• Pimozide
  • Pimavanserin
  • Pipotiazine
  • Piperacetazine
  • Prazepam
  • Piritramide
  • Procarbazine
  • Primidone
  • Promazine
  • Prochlorperazine
  • Propofol
  • Promethazine
  • Quazepam
  • Propoxyphene
  • Quetiapine
  • Quercetin
  • Ramelteon
  • Quinidine
  • Rasagiline
  • Ranolazine
  • Remoxipride
  • Remifentanil
  • Ritonavir
  • Risperidone
  • Samidorphan
  • Safinamide
  • Selegiline
  • Secobarbital
  • Simeprevir
  • Sertindole
  • Sufentanil
  • Sodium Oxybate
  • Sunitinib
  • Sulpiride
  • Tapentadol
  • Suvorexant
  • Temazepam
  • Telaprevir
  • Thiopropazate
  • Thiethylperazine
  • Thiothixene
  • Thioridazine
  • Tilidine
  • Ticagrelor
  • Tocophersolan
  • Tizanidine
  • Toloxatone
  • Tolonium Chloride
  • Tramadol
  • Topiramate
  • Triazolam
  • Tranylcypromine
  • Trifluperidol
  • Trifluoperazine
  • Trimeprazine
  • Triflupromazine
  • Zaleplon
  • Verapamil
  • Zolpidem
  • Ziprasidone
  • Zotepine
  • Zopiclone

The risk of developing certain ill effects on your health may increase when combined with the use of Morphine, but the following drugs may be necessary for your treatment. Alert your physician if you take the following medications:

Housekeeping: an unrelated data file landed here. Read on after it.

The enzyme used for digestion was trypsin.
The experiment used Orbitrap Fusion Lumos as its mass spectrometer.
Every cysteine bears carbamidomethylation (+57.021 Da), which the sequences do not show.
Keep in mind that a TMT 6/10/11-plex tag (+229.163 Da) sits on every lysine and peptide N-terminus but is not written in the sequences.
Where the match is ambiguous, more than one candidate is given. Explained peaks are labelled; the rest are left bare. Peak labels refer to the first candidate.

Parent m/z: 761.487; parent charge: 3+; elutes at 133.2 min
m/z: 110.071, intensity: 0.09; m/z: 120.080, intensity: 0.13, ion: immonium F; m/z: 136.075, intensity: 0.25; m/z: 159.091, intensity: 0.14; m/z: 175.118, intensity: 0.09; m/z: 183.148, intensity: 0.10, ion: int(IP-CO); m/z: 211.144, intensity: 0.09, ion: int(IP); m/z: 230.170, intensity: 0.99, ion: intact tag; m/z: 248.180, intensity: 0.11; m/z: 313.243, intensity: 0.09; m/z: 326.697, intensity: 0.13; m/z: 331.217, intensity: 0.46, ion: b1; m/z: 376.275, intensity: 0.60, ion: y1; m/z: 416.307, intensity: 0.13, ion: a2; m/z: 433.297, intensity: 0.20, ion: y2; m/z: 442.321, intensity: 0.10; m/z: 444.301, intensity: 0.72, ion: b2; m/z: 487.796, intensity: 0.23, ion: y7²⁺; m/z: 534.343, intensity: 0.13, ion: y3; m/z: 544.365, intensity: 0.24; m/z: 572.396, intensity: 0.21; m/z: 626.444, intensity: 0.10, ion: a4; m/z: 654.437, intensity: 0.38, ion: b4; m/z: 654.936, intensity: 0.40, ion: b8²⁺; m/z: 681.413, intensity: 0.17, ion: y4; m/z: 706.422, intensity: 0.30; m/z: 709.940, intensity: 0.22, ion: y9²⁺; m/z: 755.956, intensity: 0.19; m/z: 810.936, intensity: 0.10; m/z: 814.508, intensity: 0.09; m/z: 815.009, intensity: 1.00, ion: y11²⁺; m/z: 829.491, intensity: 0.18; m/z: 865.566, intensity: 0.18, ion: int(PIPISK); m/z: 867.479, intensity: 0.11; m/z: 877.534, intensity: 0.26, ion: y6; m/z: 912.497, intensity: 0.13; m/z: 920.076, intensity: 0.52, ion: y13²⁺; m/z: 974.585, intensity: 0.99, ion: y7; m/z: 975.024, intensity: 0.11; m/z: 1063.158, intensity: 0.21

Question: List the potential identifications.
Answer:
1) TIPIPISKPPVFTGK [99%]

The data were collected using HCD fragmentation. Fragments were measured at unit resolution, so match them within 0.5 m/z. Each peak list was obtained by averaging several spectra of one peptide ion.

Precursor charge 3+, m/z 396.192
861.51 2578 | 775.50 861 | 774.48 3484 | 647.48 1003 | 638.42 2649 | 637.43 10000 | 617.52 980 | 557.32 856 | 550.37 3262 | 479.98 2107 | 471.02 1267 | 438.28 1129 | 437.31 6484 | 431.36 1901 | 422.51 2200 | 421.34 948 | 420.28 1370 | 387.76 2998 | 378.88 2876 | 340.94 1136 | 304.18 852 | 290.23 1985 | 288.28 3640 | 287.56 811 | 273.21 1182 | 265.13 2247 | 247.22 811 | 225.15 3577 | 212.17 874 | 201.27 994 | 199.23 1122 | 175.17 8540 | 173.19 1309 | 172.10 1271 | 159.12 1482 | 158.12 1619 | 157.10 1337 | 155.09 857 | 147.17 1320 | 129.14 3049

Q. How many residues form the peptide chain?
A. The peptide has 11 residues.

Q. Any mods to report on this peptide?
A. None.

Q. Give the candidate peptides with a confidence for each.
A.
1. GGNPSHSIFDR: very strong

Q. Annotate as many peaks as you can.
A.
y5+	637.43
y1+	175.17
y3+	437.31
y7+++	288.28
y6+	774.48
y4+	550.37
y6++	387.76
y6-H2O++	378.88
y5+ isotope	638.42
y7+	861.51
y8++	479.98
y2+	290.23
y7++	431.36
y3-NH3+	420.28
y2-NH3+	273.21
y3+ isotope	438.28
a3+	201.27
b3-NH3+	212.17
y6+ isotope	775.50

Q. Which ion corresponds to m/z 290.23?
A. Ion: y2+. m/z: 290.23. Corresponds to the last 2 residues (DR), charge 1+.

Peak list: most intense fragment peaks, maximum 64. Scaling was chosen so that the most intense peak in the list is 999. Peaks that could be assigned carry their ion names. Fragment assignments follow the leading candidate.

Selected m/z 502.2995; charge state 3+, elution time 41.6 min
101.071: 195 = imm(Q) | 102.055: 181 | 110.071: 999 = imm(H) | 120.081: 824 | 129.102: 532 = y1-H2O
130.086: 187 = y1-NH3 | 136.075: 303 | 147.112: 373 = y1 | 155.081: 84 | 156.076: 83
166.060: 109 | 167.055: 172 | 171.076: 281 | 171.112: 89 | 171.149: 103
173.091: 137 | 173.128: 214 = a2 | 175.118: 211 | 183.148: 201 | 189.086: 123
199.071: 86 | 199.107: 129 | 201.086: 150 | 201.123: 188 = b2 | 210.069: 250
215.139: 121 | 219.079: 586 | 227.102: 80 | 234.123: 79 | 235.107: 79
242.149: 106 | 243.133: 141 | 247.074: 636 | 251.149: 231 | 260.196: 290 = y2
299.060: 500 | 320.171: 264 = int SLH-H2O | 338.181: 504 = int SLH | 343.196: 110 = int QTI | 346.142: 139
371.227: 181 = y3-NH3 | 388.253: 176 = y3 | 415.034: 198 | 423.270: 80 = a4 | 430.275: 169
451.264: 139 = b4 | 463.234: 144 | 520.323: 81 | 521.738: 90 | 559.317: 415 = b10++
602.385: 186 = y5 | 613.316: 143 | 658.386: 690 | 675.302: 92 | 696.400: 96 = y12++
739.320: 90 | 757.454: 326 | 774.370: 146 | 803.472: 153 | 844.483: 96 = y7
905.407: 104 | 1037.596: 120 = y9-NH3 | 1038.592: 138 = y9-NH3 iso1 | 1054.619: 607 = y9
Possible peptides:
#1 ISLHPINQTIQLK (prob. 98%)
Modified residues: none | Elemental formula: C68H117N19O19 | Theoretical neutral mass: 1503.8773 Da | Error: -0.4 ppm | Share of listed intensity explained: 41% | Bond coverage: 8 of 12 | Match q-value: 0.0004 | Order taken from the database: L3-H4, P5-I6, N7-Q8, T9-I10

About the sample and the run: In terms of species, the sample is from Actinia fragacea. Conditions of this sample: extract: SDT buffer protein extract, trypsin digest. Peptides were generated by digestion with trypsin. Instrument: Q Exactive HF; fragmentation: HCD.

• Gabapentin
  • Esmolol
  • Rifampin
  • Gabapentin Enacarbil
  • Yohimbine
  • Somatostatin

Your physician can advise you of any foods to avoid or whether to take your dose of morphine with or without food. Your consumption of alcoholic beverages should be discussed with your physician specifically, as combining Morphine with alcohol is not safe for your health. Also discuss your use of tobacco products, if applicable, as use of tobacco may alter the way you are prescribed Morphine.